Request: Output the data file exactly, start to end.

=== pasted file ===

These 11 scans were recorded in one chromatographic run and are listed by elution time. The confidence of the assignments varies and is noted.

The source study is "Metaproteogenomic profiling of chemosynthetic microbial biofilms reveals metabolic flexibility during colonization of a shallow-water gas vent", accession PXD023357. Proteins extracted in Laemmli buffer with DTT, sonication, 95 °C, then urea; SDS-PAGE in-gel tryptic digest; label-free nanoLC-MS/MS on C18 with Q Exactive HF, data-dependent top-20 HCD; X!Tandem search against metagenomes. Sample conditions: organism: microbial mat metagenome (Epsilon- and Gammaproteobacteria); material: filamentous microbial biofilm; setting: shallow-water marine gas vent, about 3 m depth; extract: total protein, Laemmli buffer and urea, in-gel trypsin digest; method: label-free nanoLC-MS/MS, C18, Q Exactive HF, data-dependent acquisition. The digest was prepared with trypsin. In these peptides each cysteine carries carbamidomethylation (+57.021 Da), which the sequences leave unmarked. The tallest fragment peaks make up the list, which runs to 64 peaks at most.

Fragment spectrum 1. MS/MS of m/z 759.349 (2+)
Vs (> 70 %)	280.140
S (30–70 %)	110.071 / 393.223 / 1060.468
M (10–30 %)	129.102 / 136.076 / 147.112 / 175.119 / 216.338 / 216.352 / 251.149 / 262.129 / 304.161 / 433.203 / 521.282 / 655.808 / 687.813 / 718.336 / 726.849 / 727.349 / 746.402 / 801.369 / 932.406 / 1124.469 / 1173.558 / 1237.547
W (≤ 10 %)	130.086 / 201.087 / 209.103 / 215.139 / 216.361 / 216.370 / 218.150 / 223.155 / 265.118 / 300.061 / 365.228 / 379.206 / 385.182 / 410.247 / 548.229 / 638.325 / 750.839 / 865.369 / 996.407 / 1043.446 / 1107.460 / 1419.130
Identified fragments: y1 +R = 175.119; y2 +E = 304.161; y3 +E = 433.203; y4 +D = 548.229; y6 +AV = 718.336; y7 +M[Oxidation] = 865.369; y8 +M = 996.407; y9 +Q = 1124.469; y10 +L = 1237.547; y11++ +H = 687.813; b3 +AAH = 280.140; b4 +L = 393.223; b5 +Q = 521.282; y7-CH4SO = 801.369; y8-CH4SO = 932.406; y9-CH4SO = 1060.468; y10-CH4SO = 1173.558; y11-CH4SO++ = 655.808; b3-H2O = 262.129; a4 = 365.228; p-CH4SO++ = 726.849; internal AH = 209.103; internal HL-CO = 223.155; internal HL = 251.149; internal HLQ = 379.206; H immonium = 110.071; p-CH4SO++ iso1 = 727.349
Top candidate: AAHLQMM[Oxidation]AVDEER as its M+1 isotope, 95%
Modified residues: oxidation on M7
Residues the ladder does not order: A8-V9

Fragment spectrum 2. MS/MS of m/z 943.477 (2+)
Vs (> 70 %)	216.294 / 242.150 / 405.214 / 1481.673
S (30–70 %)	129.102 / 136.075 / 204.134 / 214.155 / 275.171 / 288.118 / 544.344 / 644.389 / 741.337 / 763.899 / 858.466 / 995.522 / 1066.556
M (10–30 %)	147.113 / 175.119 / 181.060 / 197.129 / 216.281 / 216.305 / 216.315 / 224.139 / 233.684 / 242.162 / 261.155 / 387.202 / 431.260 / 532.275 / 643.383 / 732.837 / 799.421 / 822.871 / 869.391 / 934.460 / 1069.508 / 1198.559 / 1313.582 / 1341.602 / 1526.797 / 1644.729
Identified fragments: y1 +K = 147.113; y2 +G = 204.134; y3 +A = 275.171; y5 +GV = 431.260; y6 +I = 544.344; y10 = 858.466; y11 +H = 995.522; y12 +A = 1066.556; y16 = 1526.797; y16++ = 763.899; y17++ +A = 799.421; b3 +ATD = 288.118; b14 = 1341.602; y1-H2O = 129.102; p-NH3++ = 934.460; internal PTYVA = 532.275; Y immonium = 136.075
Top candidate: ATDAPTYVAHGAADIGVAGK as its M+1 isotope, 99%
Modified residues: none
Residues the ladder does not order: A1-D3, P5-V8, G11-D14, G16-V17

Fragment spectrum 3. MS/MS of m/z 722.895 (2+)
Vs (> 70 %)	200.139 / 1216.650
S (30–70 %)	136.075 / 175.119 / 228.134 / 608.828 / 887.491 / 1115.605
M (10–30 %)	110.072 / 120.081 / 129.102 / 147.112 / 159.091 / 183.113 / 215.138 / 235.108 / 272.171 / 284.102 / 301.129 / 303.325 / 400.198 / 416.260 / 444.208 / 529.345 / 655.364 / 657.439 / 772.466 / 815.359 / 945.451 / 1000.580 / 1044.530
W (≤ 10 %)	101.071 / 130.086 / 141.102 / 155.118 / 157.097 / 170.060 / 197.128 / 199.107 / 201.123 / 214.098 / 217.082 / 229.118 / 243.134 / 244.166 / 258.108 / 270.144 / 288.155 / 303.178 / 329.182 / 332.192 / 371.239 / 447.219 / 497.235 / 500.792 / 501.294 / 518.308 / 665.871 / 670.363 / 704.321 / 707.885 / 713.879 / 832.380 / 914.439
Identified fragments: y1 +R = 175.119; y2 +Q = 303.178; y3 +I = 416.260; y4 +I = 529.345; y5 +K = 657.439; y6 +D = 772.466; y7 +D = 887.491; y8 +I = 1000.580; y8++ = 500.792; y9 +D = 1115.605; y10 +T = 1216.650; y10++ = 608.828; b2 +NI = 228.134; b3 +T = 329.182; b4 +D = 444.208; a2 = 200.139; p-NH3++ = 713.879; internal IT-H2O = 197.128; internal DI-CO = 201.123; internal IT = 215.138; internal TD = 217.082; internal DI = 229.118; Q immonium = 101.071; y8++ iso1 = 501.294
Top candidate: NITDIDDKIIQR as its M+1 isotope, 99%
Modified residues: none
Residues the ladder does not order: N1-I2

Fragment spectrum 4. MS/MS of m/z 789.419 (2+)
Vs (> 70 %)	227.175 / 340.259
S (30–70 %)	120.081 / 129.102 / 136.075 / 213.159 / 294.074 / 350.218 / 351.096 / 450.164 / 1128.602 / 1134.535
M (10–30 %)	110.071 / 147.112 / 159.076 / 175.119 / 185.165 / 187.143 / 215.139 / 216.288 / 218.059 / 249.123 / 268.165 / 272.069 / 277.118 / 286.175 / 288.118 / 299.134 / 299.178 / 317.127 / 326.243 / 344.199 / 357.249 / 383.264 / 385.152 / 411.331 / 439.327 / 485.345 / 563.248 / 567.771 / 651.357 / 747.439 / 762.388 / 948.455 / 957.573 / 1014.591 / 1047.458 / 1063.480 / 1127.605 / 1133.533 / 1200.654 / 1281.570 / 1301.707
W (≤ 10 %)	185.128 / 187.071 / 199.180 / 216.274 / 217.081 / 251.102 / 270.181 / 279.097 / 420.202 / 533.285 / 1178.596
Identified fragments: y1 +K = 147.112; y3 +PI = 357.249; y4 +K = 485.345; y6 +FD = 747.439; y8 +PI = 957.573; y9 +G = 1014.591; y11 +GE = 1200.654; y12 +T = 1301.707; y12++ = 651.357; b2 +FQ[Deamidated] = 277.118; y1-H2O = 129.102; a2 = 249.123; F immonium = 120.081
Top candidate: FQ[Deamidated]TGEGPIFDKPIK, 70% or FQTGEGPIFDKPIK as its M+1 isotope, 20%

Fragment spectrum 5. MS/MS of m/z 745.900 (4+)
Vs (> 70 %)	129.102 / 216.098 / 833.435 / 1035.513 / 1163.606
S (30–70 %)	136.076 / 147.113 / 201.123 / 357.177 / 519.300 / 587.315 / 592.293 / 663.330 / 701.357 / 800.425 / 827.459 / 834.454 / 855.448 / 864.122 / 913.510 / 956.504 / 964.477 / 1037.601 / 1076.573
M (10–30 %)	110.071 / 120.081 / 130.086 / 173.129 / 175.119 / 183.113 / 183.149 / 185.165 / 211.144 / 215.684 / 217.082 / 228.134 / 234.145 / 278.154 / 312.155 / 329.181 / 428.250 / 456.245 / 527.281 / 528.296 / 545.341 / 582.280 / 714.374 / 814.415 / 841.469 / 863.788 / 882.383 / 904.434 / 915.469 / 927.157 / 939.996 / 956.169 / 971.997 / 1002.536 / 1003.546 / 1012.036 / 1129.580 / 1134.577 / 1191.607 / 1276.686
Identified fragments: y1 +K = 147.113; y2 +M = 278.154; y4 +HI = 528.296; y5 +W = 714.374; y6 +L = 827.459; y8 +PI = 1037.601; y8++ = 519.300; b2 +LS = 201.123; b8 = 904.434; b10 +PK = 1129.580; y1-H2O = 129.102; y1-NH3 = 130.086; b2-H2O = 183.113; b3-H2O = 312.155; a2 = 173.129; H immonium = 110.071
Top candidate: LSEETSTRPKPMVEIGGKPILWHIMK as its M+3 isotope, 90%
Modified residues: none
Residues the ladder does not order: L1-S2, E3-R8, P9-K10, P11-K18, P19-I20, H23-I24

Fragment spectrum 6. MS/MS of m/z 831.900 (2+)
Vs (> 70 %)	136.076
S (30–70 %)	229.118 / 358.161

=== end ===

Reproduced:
These 11 scans were recorded in one chromatographic run and are listed by elution time. The confidence of the assignments varies and is noted.

The source study is "Metaproteogenomic profiling of chemosynthetic microbial biofilms reveals metabolic flexibility during colonization of a shallow-water gas vent", accession PXD023357. Proteins extracted in Laemmli buffer with DTT, sonication, 95 °C, then urea; SDS-PAGE in-gel tryptic digest; label-free nanoLC-MS/MS on C18 with Q Exactive HF, data-dependent top-20 HCD; X!Tandem search against metagenomes. Sample conditions: organism: microbial mat metagenome (Epsilon- and Gammaproteobacteria); material: filamentous microbial biofilm; setting: shallow-water marine gas vent, about 3 m depth; extract: total protein, Laemmli buffer and urea, in-gel trypsin digest; method: label-free nanoLC-MS/MS, C18, Q Exactive HF, data-dependent acquisition. The digest was prepared with trypsin. In these peptides each cysteine carries carbamidomethylation (+57.021 Da), which the sequences leave unmarked. The tallest fragment peaks make up the list, which runs to 64 peaks at most.

Fragment spectrum 1. MS/MS of m/z 759.349 (2+)
Vs (> 70 %)	280.140
S (30–70 %)	110.071 / 393.223 / 1060.468
M (10–30 %)	129.102 / 136.076 / 147.112 / 175.119 / 216.338 / 216.352 / 251.149 / 262.129 / 304.161 / 433.203 / 521.282 / 655.808 / 687.813 / 718.336 / 726.849 / 727.349 / 746.402 / 801.369 / 932.406 / 1124.469 / 1173.558 / 1237.547
W (≤ 10 %)	130.086 / 201.087 / 209.103 / 215.139 / 216.361 / 216.370 / 218.150 / 223.155 / 265.118 / 300.061 / 365.228 / 379.206 / 385.182 / 410.247 / 548.229 / 638.325 / 750.839 / 865.369 / 996.407 / 1043.446 / 1107.460 / 1419.130
Identified fragments: y1 +R = 175.119; y2 +E = 304.161; y3 +E = 433.203; y4 +D = 548.229; y6 +AV = 718.336; y7 +M[Oxidation] = 865.369; y8 +M = 996.407; y9 +Q = 1124.469; y10 +L = 1237.547; y11++ +H = 687.813; b3 +AAH = 280.140; b4 +L = 393.223; b5 +Q = 521.282; y7-CH4SO = 801.369; y8-CH4SO = 932.406; y9-CH4SO = 1060.468; y10-CH4SO = 1173.558; y11-CH4SO++ = 655.808; b3-H2O = 262.129; a4 = 365.228; p-CH4SO++ = 726.849; internal AH = 209.103; internal HL-CO = 223.155; internal HL = 251.149; internal HLQ = 379.206; H immonium = 110.071; p-CH4SO++ iso1 = 727.349
Top candidate: AAHLQMM[Oxidation]AVDEER as its M+1 isotope, 95%
Modified residues: oxidation on M7
Residues the ladder does not order: A8-V9

Fragment spectrum 2. MS/MS of m/z 943.477 (2+)
Vs (> 70 %)	216.294 / 242.150 / 405.214 / 1481.673
S (30–70 %)	129.102 / 136.075 / 204.134 / 214.155 / 275.171 / 288.118 / 544.344 / 644.389 / 741.337 / 763.899 / 858.466 / 995.522 / 1066.556
M (10–30 %)	147.113 / 175.119 / 181.060 / 197.129 / 216.281 / 216.305 / 216.315 / 224.139 / 233.684 / 242.162 / 261.155 / 387.202 / 431.260 / 532.275 / 643.383 / 732.837 / 799.421 / 822.871 / 869.391 / 934.460 / 1069.508 / 1198.559 / 1313.582 / 1341.602 / 1526.797 / 1644.729
Identified fragments: y1 +K = 147.113; y2 +G = 204.134; y3 +A = 275.171; y5 +GV = 431.260; y6 +I = 544.344; y10 = 858.466; y11 +H = 995.522; y12 +A = 1066.556; y16 = 1526.797; y16++ = 763.899; y17++ +A = 799.421; b3 +ATD = 288.118; b14 = 1341.602; y1-H2O = 129.102; p-NH3++ = 934.460; internal PTYVA = 532.275; Y immonium = 136.075
Top candidate: ATDAPTYVAHGAADIGVAGK as its M+1 isotope, 99%
Modified residues: none
Residues the ladder does not order: A1-D3, P5-V8, G11-D14, G16-V17

Fragment spectrum 3. MS/MS of m/z 722.895 (2+)
Vs (> 70 %)	200.139 / 1216.650
S (30–70 %)	136.075 / 175.119 / 228.134 / 608.828 / 887.491 / 1115.605
M (10–30 %)	110.072 / 120.081 / 129.102 / 147.112 / 159.091 / 183.113 / 215.138 / 235.108 / 272.171 / 284.102 / 301.129 / 303.325 / 400.198 / 416.260 / 444.208 / 529.345 / 655.364 / 657.439 / 772.466 / 815.359 / 945.451 / 1000.580 / 1044.530
W (≤ 10 %)	101.071 / 130.086 / 141.102 / 155.118 / 157.097 / 170.060 / 197.128 / 199.107 / 201.123 / 214.098 / 217.082 / 229.118 / 243.134 / 244.166 / 258.108 / 270.144 / 288.155 / 303.178 / 329.182 / 332.192 / 371.239 / 447.219 / 497.235 / 500.792 / 501.294 / 518.308 / 665.871 / 670.363 / 704.321 / 707.885 / 713.879 / 832.380 / 914.439
Identified fragments: y1 +R = 175.119; y2 +Q = 303.178; y3 +I = 416.260; y4 +I = 529.345; y5 +K = 657.439; y6 +D = 772.466; y7 +D = 887.491; y8 +I = 1000.580; y8++ = 500.792; y9 +D = 1115.605; y10 +T = 1216.650; y10++ = 608.828; b2 +NI = 228.134; b3 +T = 329.182; b4 +D = 444.208; a2 = 200.139; p-NH3++ = 713.879; internal IT-H2O = 197.128; internal DI-CO = 201.123; internal IT = 215.138; internal TD = 217.082; internal DI = 229.118; Q immonium = 101.071; y8++ iso1 = 501.294
Top candidate: NITDIDDKIIQR as its M+1 isotope, 99%
Modified residues: none
Residues the ladder does not order: N1-I2

Fragment spectrum 4. MS/MS of m/z 789.419 (2+)
Vs (> 70 %)	227.175 / 340.259
S (30–70 %)	120.081 / 129.102 / 136.075 / 213.159 / 294.074 / 350.218 / 351.096 / 450.164 / 1128.602 / 1134.535
M (10–30 %)	110.071 / 147.112 / 159.076 / 175.119 / 185.165 / 187.143 / 215.139 / 216.288 / 218.059 / 249.123 / 268.165 / 272.069 / 277.118 / 286.175 / 288.118 / 299.134 / 299.178 / 317.127 / 326.243 / 344.199 / 357.249 / 383.264 / 385.152 / 411.331 / 439.327 / 485.345 / 563.248 / 567.771 / 651.357 / 747.439 / 762.388 / 948.455 / 957.573 / 1014.591 / 1047.458 / 1063.480 / 1127.605 / 1133.533 / 1200.654 / 1281.570 / 1301.707
W (≤ 10 %)	185.128 / 187.071 / 199.180 / 216.274 / 217.081 / 251.102 / 270.181 / 279.097 / 420.202 / 533.285 / 1178.596
Identified fragments: y1 +K = 147.112; y3 +PI = 357.249; y4 +K = 485.345; y6 +FD = 747.439; y8 +PI = 957.573; y9 +G = 1014.591; y11 +GE = 1200.654; y12 +T = 1301.707; y12++ = 651.357; b2 +FQ[Deamidated] = 277.118; y1-H2O = 129.102; a2 = 249.123; F immonium = 120.081
Top candidate: FQ[Deamidated]TGEGPIFDKPIK, 70% or FQTGEGPIFDKPIK as its M+1 isotope, 20%

Fragment spectrum 5. MS/MS of m/z 745.900 (4+)
Vs (> 70 %)	129.102 / 216.098 / 833.435 / 1035.513 / 1163.606
S (30–70 %)	136.076 / 147.113 / 201.123 / 357.177 / 519.300 / 587.315 / 592.293 / 663.330 / 701.357 / 800.425 / 827.459 / 834.454 / 855.448 / 864.122 / 913.510 / 956.504 / 964.477 / 1037.601 / 1076.573
M (10–30 %)	110.071 / 120.081 / 130.086 / 173.129 / 175.119 / 183.113 / 183.149 / 185.165 / 211.144 / 215.684 / 217.082 / 228.134 / 234.145 / 278.154 / 312.155 / 329.181 / 428.250 / 456.245 / 527.281 / 528.296 / 545.341 / 582.280 / 714.374 / 814.415 / 841.469 / 863.788 / 882.383 / 904.434 / 915.469 / 927.157 / 939.996 / 956.169 / 971.997 / 1002.536 / 1003.546 / 1012.036 / 1129.580 / 1134.577 / 1191.607 / 1276.686
Identified fragments: y1 +K = 147.113; y2 +M = 278.154; y4 +HI = 528.296; y5 +W = 714.374; y6 +L = 827.459; y8 +PI = 1037.601; y8++ = 519.300; b2 +LS = 201.123; b8 = 904.434; b10 +PK = 1129.580; y1-H2O = 129.102; y1-NH3 = 130.086; b2-H2O = 183.113; b3-H2O = 312.155; a2 = 173.129; H immonium = 110.071
Top candidate: LSEETSTRPKPMVEIGGKPILWHIMK as its M+3 isotope, 90%
Modified residues: none
Residues the ladder does not order: L1-S2, E3-R8, P9-K10, P11-K18, P19-I20, H23-I24

Fragment spectrum 6. MS/MS of m/z 831.900 (2+)
Vs (> 70 %)	136.076
S (30–70 %)	229.118 / 358.161